Section 11 of the Land Acquisition Act was enacted with the objective that the nature of the public purpose that necessitated the displacement of affected persons, particulars of the Administrator appointed for the purpose of rehabilitation & resettlement & summary of Social Impact Assessment Report shall be mentioned in the notification. But under the Development Plan published under section 22, no such particulars as is required under section 11 of the Land Acquisition Act is available. Another salient objective of the Land Acquisition Act is to provide adequate provisions for rehabilitation & resettlement of those persons & families affected by the land acquisition. Section 19 of the said act was enacted with this very objective. Section 19 says that the declaration shall contain therewith the area identified as resettlement area in addition to the summary of the rehabilitation & resettlement scheme. No declaration under this section can be made until & unless the summary of rehabilitation & resettlement scheme is published. But under the Development plan published under section 24, no such summary as required under section 19 of the Land Acquisition Act is available. Therefore, section 22 & 24 of the Regulation defeats the very objective of the Land Acquisition Act.

Section 29 statesthat any land which is reserved or designated in the Development Plan shall be considered to be the land acquired for “public purpose” within the ambit of Land Acquisition Act. But this provision is arbitrary because when we refer to “public purpose”, it shall be determined on a case to case basis, analyzing the facts & circumstances of the case instead of generalizing it by including a handful of activities, as was laid down by the Supreme Court in the case of State of Haryana & Others vs Vinod Oil and General Mills & Anr, 2014 (15) SCC 410.

The Regulation allows the Government and the Planning & Development Authority to proliferate & transfer the land owned by the resident of Lakshadweep which directly infringes their Fundamental Rights guaranteed under Article 14 & 21 of the Indian Constitution.

After the forced eviction or in other words acquisition of the land owned by the residents, it would be difficult on their part to find an alternate property due to the limited geography & community life of Lakshadweep. It implies that no amount of compensation can be equivalent & compensate the loss suffered by the residents due to their acquisition of land. In this regard, in the landmark case of Olga Tellis vs Bombay Municipal Corporation, 1985 (3) SCC 545, the Supreme Court extended the scope of Article 21 & now it also includes the Right to Livelihood that implies right to be allowed to remain on the pavements. The same may be restricted by the procedure established by law that should be just, fair & reasonable. Also, Article 300A says that “No person shall be deprived of his property save by authority of law”. The ‘authority of law’ shall be reasonable & in non-arbitrary manner as was held by the Supreme Court in Ramana Dayaram Shetty vs The International Airport Authority of India & Others, 1979 (3) SS 489.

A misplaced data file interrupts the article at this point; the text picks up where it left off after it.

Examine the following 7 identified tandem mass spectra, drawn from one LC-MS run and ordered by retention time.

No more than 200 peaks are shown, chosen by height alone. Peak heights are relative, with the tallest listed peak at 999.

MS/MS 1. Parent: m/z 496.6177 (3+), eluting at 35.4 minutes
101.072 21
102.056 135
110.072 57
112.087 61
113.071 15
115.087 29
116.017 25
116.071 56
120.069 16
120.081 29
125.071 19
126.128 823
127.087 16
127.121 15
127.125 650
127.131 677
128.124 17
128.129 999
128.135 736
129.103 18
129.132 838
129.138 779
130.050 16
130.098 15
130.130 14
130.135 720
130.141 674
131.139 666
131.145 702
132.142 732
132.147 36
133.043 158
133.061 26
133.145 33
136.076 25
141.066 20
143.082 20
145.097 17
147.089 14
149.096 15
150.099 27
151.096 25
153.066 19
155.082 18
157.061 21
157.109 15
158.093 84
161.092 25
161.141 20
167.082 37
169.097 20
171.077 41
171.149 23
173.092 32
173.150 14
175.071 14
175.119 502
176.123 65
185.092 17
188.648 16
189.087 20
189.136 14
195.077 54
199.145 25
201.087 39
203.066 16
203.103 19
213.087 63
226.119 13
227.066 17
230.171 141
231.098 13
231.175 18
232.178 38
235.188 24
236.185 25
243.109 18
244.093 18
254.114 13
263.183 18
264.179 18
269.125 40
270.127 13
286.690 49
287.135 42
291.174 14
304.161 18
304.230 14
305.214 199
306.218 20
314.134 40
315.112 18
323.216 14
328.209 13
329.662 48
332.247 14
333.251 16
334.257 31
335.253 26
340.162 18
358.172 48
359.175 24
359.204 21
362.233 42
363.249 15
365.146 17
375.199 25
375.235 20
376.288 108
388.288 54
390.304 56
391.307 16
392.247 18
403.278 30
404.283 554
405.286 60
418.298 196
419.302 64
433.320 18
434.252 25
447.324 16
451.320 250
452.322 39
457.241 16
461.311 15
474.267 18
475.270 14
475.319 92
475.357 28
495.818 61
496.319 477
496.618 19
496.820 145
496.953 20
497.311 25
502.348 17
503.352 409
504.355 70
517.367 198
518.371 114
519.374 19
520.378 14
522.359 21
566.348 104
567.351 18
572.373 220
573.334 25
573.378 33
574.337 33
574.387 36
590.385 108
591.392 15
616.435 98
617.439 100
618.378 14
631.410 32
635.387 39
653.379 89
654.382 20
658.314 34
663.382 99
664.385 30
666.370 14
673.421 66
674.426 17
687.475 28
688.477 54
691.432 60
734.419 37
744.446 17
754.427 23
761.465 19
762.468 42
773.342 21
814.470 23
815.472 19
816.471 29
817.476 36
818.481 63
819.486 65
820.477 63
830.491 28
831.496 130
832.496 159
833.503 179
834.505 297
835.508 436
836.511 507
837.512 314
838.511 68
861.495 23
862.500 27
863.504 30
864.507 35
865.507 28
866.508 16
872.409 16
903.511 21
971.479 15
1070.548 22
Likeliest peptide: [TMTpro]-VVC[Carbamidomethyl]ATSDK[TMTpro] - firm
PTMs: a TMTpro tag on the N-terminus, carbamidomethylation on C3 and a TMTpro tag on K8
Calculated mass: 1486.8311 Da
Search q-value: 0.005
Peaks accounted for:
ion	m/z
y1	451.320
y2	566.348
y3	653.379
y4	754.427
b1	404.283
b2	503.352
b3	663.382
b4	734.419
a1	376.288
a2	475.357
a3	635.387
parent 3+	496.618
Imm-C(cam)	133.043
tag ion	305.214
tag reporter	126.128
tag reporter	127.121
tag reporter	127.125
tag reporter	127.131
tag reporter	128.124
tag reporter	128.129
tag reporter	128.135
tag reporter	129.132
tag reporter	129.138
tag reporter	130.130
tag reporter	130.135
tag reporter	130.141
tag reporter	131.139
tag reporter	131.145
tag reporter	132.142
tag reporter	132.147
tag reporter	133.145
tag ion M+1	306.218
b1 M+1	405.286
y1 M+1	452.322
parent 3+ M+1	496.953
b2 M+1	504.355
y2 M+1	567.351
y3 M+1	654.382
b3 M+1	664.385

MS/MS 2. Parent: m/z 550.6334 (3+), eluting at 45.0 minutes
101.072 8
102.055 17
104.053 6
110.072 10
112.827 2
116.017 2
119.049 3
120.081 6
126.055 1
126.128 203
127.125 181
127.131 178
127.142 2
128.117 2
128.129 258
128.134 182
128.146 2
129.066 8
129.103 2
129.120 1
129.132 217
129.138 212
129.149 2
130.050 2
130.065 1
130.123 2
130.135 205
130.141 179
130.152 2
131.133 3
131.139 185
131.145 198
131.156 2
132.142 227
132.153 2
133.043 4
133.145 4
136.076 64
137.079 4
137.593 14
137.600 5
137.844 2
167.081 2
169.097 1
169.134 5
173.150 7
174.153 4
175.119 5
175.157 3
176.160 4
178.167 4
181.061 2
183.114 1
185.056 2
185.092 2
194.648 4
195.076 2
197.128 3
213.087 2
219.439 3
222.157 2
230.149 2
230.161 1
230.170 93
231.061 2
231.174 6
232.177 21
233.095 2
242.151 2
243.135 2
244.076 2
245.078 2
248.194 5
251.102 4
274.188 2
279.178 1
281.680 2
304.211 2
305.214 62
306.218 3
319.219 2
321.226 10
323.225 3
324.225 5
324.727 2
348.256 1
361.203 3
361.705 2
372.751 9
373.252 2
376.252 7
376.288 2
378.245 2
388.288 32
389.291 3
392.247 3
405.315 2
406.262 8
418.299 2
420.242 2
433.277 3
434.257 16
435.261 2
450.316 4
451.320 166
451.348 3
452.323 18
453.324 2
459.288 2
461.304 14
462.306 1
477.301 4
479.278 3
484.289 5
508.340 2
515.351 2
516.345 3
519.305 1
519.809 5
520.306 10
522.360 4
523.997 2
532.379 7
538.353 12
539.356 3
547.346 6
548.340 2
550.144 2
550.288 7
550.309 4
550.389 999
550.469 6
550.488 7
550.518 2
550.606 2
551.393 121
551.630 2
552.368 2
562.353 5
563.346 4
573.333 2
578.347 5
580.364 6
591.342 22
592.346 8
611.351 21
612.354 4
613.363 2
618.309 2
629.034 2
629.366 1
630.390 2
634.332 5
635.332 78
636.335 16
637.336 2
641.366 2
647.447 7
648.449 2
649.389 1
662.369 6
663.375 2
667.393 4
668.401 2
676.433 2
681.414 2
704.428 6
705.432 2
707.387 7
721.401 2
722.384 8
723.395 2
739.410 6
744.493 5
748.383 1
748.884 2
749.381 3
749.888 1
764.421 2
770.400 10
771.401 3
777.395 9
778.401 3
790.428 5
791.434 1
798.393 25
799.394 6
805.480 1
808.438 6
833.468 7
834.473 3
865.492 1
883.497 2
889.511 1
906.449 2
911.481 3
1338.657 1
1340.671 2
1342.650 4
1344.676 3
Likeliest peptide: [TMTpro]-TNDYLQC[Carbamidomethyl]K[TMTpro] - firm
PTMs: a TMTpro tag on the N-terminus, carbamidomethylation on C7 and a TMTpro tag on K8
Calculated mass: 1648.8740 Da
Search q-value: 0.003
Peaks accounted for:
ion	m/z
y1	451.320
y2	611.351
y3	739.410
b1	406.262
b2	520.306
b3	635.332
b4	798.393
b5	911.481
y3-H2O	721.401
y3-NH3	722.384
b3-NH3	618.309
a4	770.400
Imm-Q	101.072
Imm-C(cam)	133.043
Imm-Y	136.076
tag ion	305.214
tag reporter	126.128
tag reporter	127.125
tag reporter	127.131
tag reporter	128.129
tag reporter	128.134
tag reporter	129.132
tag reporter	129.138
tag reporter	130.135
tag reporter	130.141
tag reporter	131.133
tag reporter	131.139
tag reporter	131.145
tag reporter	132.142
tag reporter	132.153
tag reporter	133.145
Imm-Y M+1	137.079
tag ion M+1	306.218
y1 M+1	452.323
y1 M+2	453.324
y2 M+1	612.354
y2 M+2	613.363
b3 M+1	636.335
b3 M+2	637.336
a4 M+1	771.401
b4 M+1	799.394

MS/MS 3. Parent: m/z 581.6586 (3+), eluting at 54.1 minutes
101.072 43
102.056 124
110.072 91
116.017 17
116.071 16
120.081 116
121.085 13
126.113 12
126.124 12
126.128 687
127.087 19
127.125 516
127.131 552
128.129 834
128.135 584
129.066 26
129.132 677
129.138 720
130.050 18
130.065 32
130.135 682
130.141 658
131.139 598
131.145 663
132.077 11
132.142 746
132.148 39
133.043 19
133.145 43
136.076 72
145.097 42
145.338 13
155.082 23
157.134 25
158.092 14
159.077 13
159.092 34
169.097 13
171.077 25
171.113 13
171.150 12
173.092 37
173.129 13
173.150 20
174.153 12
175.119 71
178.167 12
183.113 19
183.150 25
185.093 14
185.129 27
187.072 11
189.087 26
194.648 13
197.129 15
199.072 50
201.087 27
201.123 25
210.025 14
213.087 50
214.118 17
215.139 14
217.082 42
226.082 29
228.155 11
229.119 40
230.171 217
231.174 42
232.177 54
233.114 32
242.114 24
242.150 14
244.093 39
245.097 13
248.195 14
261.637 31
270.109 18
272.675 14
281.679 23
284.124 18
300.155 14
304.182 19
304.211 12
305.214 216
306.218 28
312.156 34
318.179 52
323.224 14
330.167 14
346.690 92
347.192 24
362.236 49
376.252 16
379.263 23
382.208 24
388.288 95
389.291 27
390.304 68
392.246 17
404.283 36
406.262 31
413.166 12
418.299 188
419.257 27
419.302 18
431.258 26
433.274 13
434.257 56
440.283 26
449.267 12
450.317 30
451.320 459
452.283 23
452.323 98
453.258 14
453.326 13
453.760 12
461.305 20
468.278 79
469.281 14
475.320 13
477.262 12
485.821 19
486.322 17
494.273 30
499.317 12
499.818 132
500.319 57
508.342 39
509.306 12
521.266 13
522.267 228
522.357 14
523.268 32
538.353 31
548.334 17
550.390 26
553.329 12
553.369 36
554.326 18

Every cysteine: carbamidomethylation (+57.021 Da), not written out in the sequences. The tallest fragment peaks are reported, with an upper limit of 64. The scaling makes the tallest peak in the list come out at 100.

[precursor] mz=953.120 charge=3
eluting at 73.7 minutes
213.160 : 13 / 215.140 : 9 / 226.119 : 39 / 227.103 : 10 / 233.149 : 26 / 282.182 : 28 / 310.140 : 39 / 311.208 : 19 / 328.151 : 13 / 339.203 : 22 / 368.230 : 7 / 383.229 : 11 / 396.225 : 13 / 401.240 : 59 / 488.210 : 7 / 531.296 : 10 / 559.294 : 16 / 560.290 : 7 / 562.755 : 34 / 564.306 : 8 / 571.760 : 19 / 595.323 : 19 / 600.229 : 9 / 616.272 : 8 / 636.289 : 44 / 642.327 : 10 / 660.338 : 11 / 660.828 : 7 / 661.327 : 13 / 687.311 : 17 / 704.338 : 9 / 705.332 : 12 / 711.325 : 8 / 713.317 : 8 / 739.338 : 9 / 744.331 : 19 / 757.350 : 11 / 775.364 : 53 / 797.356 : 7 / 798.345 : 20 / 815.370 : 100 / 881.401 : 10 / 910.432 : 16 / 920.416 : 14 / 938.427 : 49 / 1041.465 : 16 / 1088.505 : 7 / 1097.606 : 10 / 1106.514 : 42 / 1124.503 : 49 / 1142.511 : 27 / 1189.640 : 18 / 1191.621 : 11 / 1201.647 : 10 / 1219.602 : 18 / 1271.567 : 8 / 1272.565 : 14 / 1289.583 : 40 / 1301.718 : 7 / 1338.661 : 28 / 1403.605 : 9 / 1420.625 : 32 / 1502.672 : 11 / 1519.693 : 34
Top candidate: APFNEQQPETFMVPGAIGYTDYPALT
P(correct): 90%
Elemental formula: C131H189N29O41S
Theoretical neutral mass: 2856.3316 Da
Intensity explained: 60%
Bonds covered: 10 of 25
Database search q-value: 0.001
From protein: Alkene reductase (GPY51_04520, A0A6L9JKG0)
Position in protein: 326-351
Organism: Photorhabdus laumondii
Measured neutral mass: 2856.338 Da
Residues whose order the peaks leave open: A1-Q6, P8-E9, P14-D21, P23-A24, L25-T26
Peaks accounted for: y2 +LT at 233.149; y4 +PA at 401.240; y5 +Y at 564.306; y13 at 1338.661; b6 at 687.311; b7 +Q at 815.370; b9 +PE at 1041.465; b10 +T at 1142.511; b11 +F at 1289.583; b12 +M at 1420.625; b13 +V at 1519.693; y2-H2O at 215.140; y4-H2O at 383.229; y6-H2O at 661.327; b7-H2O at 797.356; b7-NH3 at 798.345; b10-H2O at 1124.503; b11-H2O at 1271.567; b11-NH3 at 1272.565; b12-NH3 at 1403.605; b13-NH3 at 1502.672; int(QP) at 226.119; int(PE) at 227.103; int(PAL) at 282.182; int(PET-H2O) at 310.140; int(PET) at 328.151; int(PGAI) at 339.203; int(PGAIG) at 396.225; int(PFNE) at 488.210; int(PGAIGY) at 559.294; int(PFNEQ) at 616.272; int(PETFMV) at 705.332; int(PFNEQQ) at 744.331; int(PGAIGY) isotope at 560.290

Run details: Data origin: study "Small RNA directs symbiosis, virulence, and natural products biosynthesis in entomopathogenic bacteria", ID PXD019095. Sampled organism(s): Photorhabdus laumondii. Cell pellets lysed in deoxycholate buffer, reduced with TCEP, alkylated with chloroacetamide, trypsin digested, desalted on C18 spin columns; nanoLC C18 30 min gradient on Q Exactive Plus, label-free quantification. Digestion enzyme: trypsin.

Just like ever coin has 2 sides, similarly every act, regulation or legislation is subjected to widespread support as well as criticism. But what I believe, being an aware & responsible citizen is that a regulation shall be more inclined towards the general welfare of the people. It is the duty of the Government to recognise & implement those policies that would generate employment opportunities, ensure livelihood to its citizens, environment friendly management of fisheries, proper sanitation, access to drinking water & access to basic amenities of life  in addition to the youths having more access to modern & standardized education with efficient jobs. In my opinion the act of land acquisition should not result in individuals being homeless or vulnerable. Before contending any act or legislation , every citizen must be aware of the rights guaranteed to them. The National Human Rights Commission must take necessary steps to aware the common citizens about their rights & shall also provide mechanism to enforce those basic human rights. The regulation instead of disturbing the culture & ecological balance shall preserve the culture & heritage and also conserve & manage the natural resources of the territory.

I don’t understand what’s the use of such a developmental plan or project where the people residing are being thrown away & rendered homeless & vulnerable? How will the government develop the towns when it is at the stake of people’s livelihood? A good governance is the one that promotes & conserves the general welfare of the people & ensures a general living of its citizens. A developmental & progressive plan shall never be at the cost of residents being forcibly evicted & losing their shelter. Therefore, every citizen should be ensured adequate alternative housing, resettlement or access to productive land as was in the case of  Ahmedabad Municipal Corporation vs Nawab Khan Gulab Khan, where the court held that the removal of the pavement dwellers by any state or territory is allowed only when they are provided with alternate accommodation. Strictly adhering to the provisions of Article 21 that guarantees Right to Life & Article 19 (1)(e) which guarantees the right of every citizen to reside & settle in any part of the country is the constitutional obligation for the government & its bodies.

Author: Komal Agrawal from KIIT University, Bhubaneswar.